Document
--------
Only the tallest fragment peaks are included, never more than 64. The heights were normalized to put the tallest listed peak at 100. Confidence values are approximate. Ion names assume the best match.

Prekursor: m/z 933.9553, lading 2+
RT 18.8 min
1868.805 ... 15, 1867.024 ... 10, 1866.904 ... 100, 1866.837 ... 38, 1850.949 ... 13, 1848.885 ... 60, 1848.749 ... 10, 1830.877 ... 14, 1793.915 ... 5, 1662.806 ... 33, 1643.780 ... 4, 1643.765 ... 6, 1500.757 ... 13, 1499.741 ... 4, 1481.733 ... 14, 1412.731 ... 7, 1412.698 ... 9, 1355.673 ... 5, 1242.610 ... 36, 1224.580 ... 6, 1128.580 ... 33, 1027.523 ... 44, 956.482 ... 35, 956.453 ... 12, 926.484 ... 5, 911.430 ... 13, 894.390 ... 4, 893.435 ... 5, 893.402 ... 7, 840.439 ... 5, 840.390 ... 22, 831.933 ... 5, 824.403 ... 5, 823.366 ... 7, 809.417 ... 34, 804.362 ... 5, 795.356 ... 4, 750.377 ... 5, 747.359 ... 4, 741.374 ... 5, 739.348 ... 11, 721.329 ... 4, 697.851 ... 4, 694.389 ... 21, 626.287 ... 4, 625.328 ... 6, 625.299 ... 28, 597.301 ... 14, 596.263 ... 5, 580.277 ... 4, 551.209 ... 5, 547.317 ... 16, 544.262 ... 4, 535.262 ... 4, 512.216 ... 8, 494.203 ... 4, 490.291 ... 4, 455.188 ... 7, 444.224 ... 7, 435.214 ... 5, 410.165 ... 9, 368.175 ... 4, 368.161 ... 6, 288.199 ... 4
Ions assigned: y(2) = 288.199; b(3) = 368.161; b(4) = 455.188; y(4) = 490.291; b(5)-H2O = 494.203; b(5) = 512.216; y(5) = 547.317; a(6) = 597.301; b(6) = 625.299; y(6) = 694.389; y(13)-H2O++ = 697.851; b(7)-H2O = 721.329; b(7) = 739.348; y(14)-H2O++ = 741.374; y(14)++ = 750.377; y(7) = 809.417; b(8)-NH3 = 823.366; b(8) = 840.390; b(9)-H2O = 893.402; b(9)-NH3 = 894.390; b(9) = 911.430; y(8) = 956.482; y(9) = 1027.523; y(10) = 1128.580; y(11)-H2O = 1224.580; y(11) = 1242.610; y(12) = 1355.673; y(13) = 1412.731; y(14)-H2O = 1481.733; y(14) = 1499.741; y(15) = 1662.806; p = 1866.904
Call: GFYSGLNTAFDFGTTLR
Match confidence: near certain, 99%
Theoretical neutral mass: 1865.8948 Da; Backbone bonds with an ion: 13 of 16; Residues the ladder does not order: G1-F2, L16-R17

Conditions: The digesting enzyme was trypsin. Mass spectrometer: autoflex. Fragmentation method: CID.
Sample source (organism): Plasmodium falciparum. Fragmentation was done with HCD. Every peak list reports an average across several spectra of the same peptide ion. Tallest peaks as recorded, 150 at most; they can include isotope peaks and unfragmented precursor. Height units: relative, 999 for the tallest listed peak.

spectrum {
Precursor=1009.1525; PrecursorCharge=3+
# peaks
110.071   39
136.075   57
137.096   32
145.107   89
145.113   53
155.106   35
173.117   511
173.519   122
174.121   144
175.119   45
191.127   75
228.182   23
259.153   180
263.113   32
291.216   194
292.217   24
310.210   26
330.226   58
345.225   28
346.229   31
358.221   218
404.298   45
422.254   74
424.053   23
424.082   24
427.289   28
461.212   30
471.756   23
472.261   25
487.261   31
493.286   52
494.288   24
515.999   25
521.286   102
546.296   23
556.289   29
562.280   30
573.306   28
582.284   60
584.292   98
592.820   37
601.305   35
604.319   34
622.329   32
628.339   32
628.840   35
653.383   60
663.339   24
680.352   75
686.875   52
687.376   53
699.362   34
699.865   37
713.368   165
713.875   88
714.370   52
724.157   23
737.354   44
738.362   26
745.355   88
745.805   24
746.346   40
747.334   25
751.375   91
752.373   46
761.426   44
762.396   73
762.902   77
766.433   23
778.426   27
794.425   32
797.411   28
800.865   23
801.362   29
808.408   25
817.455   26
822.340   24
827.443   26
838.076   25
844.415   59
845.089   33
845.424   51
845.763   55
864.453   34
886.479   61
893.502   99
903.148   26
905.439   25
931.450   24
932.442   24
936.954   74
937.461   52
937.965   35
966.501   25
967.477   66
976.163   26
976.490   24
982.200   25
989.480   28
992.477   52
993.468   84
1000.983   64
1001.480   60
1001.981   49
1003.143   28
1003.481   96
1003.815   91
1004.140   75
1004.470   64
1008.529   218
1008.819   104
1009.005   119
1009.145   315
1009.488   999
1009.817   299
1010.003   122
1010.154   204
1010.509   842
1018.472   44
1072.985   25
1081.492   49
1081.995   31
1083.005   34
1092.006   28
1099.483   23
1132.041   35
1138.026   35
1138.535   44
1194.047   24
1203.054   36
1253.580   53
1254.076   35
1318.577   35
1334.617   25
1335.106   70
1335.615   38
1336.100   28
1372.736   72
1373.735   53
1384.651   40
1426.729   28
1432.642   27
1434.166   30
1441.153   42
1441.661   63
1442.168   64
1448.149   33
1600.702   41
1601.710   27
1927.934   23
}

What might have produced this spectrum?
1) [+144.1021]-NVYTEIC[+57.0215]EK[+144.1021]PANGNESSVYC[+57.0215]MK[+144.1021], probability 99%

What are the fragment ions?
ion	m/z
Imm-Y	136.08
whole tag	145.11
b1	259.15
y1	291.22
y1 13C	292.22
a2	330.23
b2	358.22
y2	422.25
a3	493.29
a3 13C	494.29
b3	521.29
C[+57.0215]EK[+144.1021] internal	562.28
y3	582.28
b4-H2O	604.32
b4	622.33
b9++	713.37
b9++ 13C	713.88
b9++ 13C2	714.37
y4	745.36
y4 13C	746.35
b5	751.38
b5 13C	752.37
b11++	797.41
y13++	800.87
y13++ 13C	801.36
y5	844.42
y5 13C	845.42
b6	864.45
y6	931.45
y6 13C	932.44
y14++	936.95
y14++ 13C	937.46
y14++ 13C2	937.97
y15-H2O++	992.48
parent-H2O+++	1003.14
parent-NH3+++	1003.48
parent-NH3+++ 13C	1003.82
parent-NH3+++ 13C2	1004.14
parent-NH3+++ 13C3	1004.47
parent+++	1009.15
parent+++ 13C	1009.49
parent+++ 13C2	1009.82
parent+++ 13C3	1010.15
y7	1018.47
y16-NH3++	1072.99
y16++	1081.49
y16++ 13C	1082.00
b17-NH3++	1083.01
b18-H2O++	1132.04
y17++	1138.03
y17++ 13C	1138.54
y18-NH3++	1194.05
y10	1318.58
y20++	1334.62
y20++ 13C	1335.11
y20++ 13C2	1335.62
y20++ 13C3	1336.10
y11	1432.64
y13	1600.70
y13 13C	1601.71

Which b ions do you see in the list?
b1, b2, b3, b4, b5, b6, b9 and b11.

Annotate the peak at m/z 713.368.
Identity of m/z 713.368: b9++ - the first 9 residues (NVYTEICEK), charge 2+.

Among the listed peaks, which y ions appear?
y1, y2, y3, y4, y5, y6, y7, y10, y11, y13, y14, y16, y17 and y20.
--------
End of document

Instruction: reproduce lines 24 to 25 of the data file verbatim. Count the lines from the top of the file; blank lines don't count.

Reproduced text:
191.127   75
228.182   23